EDF virtual reality technology targets methane leaks with digitally-simulated wellsite

Shell methane detectors. Image: Shell

Environmental Defense Fund (EDF) has released a new “find and fix” virtual reality (VR) experience that will debut at the World Gas Conference in Washington, D.C. next week.

The Methane CH4llenge simulation, which was informed by peer-reviewed science and developed in collaboration with oil and gas experts, takes users into a digitally-simulated wellsite to show the ease and efficiency of controlling key sources of methane emissions, an increasingly important challenge for the oil and gas industry.

Working with FLIR Systems, Inc., SENSIT Technologies and Rebellion Photonics, EDF experts spent more than 1,000 hours designing and developing the simulated wellsite, and conducting extensive fieldwork to ensure accurate depictions of methane plumes.

“A Qatari oil and gas facility might be completely different than an American facility, but methane challenges are the same across all geographies,” said Craig R. O’Neill, business development manager for FLIR Systems. “Our optical gas imagers are utilized worldwide because they give industry a sixth sense to see otherwise invisible gas leaks. Technology highlighted in the Methane CH4llenge empowers industry to protect the environment, meet regulatory compliance standards, improve worker safety, and capture potentially lost profits.”

Methane CH4llenge users will be equipped with knowledge and technology widely available to industry today, including FLIR’s infrared cameras. With guidance from the EDF bot “Bella” they will have the opportunity to find and fix multiple methane leaks, affording them the unique experience to help industry avoid harmful methane emissions.

“Methane detection and quantification instruments are available today to help the oil and gas industry cost-effectively reduce emissions. Virtual reality simulations like this one allow everyone to experience our technology first hand and see for themselves that solutions like ours are easy to use and ready for global deployment now,” said Scott Kleppe, president and CEO at SENSIT Technologies.

“Innovation in methane detection technology is instrumental to solving the challenge on a global scale. Showcasing these solutions through tools like virtual reality can help accelerate and globalize the message that solutions like our continuous and automated gas imaging systems are ready today to help oil and gas companies operate safely, responsibly and efficiently,” added Robert Kester, chief executive officer at Rebellion Photonics.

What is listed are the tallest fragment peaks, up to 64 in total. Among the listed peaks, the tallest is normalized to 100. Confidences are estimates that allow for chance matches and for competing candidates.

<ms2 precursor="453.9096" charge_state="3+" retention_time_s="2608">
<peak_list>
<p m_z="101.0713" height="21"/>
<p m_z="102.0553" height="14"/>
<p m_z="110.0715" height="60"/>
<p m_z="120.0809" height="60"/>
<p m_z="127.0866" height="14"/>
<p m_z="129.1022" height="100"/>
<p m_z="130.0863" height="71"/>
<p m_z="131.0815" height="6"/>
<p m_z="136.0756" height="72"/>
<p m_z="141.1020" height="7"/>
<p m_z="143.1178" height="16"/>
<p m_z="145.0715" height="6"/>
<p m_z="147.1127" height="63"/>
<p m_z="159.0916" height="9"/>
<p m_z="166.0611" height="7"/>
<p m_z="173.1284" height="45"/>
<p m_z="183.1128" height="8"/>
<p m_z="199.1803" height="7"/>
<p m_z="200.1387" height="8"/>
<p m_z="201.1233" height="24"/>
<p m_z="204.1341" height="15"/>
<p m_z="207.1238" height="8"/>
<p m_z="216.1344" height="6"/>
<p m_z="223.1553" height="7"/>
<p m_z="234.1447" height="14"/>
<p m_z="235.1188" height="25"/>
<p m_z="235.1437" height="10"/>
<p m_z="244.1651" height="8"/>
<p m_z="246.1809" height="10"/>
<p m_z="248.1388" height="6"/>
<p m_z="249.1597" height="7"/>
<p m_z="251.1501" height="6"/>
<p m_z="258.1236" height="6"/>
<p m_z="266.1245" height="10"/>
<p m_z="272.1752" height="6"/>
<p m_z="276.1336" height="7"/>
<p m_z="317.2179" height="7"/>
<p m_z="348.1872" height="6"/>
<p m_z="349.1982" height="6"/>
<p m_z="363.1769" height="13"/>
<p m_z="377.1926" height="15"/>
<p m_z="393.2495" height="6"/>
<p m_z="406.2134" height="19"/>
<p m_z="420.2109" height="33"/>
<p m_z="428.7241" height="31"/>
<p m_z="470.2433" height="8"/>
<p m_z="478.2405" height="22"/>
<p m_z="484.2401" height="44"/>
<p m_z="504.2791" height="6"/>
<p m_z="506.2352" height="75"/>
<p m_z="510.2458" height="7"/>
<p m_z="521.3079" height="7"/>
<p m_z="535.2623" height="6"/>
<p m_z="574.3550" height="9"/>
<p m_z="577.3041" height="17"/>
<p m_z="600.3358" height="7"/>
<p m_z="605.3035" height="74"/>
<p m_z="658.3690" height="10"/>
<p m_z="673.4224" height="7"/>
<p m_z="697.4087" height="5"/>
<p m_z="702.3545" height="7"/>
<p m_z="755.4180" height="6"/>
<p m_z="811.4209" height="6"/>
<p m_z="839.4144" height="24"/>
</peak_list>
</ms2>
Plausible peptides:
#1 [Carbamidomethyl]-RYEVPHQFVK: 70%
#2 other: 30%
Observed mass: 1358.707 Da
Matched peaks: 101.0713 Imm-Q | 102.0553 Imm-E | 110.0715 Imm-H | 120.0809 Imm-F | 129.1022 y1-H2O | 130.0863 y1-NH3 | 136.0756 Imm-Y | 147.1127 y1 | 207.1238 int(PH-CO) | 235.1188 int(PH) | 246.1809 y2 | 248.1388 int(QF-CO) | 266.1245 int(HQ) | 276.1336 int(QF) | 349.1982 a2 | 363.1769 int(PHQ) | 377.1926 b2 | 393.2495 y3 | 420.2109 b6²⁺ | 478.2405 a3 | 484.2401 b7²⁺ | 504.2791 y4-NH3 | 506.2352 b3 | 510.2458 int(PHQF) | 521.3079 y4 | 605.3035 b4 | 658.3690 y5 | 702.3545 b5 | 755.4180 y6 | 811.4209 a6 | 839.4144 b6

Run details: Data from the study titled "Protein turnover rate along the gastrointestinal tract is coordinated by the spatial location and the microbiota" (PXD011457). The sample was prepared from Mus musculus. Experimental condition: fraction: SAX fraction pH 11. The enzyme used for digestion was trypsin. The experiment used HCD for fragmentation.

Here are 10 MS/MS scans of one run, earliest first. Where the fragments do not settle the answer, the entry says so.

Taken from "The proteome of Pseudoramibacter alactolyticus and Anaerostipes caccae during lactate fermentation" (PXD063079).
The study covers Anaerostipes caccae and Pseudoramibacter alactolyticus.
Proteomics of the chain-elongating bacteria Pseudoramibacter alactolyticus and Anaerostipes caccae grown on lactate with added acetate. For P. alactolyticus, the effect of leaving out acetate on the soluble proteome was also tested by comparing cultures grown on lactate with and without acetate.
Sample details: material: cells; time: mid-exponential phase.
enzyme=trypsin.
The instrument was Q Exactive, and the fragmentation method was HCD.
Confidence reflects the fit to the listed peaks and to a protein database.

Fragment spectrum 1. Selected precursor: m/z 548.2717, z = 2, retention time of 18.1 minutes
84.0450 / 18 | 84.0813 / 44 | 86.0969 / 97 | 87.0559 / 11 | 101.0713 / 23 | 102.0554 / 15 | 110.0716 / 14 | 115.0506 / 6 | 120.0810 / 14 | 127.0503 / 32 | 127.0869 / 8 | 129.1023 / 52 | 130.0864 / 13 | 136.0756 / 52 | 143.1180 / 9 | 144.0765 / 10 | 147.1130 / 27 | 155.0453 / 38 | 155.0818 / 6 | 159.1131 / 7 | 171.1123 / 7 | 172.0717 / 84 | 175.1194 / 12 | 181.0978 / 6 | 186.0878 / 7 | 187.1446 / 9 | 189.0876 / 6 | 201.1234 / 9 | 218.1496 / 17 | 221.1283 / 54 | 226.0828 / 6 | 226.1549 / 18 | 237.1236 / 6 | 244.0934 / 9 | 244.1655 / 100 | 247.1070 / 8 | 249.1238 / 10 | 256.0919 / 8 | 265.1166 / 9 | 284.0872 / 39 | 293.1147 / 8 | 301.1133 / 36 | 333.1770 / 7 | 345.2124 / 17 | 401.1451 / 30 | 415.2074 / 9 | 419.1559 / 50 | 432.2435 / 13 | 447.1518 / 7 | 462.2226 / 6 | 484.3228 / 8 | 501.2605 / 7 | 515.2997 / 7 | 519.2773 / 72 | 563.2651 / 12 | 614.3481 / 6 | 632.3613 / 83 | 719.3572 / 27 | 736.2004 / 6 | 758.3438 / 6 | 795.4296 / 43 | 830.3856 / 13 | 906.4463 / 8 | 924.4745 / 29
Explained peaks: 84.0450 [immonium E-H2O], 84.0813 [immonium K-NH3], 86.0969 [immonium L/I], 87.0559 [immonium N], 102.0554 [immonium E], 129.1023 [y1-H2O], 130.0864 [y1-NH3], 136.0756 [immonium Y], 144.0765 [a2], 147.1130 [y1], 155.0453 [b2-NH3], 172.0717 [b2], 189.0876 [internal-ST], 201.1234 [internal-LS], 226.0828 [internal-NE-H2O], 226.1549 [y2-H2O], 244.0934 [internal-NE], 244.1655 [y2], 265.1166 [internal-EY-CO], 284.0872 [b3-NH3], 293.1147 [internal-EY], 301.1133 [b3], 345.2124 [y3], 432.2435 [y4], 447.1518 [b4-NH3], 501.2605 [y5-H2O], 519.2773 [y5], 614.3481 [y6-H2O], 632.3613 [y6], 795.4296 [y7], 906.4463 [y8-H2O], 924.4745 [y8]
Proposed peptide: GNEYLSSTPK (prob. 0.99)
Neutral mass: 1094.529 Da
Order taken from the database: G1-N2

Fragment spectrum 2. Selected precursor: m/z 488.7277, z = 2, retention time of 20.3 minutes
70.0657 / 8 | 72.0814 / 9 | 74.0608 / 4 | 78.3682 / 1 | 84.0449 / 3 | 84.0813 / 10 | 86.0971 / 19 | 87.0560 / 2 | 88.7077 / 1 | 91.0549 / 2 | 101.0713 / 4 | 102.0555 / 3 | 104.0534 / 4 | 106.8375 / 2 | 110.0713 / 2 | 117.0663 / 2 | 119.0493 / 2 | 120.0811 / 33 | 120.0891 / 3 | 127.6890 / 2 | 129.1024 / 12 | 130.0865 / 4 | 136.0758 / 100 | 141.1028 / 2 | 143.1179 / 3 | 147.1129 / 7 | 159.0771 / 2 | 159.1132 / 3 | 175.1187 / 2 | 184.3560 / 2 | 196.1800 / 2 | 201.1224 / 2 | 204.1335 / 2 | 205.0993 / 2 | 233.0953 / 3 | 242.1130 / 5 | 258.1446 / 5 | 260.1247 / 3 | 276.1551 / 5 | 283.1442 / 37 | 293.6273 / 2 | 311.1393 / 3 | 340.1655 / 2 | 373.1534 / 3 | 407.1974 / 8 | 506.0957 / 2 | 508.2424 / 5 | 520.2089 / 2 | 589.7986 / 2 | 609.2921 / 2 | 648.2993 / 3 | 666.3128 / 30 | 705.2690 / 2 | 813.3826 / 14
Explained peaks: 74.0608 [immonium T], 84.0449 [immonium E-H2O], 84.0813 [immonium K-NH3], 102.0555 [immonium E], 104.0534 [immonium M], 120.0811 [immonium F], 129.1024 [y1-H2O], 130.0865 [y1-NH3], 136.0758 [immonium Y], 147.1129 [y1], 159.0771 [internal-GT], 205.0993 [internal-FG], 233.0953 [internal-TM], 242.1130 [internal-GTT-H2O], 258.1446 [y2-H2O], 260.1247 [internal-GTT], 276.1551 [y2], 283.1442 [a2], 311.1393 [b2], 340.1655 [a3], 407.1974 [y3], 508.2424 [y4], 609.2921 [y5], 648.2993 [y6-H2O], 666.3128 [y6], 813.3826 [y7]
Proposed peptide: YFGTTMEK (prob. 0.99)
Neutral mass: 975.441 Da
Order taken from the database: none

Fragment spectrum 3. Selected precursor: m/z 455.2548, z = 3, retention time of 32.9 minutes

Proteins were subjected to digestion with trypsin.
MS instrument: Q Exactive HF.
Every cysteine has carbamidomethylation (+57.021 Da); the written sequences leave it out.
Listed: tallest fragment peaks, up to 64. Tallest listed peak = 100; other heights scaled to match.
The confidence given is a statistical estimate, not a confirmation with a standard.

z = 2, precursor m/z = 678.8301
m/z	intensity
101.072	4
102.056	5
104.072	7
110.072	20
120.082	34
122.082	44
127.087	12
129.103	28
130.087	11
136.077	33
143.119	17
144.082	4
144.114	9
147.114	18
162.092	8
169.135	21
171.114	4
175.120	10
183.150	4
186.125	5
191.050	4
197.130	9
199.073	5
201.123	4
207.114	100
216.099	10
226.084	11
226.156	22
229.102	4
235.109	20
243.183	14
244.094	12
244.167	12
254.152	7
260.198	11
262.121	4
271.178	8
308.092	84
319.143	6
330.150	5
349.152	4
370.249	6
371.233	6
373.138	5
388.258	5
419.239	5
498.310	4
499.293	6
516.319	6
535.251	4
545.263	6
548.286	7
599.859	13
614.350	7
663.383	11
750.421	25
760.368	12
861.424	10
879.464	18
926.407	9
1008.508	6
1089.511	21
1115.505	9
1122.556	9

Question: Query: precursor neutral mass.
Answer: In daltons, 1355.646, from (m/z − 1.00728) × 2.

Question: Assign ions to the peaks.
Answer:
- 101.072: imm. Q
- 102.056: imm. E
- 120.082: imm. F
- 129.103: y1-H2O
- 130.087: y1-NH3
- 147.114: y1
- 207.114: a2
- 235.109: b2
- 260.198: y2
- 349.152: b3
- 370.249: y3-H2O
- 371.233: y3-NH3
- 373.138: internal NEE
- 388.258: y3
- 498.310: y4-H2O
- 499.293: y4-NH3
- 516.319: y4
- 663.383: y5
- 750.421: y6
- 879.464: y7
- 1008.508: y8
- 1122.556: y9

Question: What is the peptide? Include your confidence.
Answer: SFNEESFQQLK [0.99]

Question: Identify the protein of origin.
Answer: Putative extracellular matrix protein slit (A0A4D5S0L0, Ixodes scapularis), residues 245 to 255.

Biggest benefit to the environment soonest

The Methane CH4llenge VR is the latest example of EDF’s approach in working with businesses to find practical solutions to urgent environmental problems, it said. EDF’s goal is to zero in on the opportunities that offer the biggest benefit to the environment soonest. Reducing methane emissions across the global oil and gas supply chain is one such opportunity.

Methane emissions from human activity are responsible for 25 per cent of the warming the planet is experiencing now. Worldwide, the oil and gas industry is one of the largest sources of these emissions. Yet, cutting oil and gas emissions is straightforward and inexpensive, EDF said.

“Reducing methane across the oil and gas industry is one of the fastest, most cost effective ways to slow the rate of warming today,” Mark Brownstein, EDF senior vice-president of Energy, said in a statement. “For industry, methane emissions are also a critical challenge – one that will only grow as policymakers and investors worldwide increasingly focus on methane’s outsized climate effects, and as competitive threats from cleaner alternatives intensify.”

EDF is also working to accelerate the development and deployment of mobile methane detection solutions through the Mobile Monitoring Challenge, a joint effort between EDF and Stanford University with technical guidance from ExxonMobil, Schlumberger, Shell and others. Previously, EDF worked with oil and gas companies, tech developers and entrepreneurs to advance the market for stationary, continuous methane monitors now being tested by Shell, Equinor (formerly Statoil), and Pacific Gas & Electric Company.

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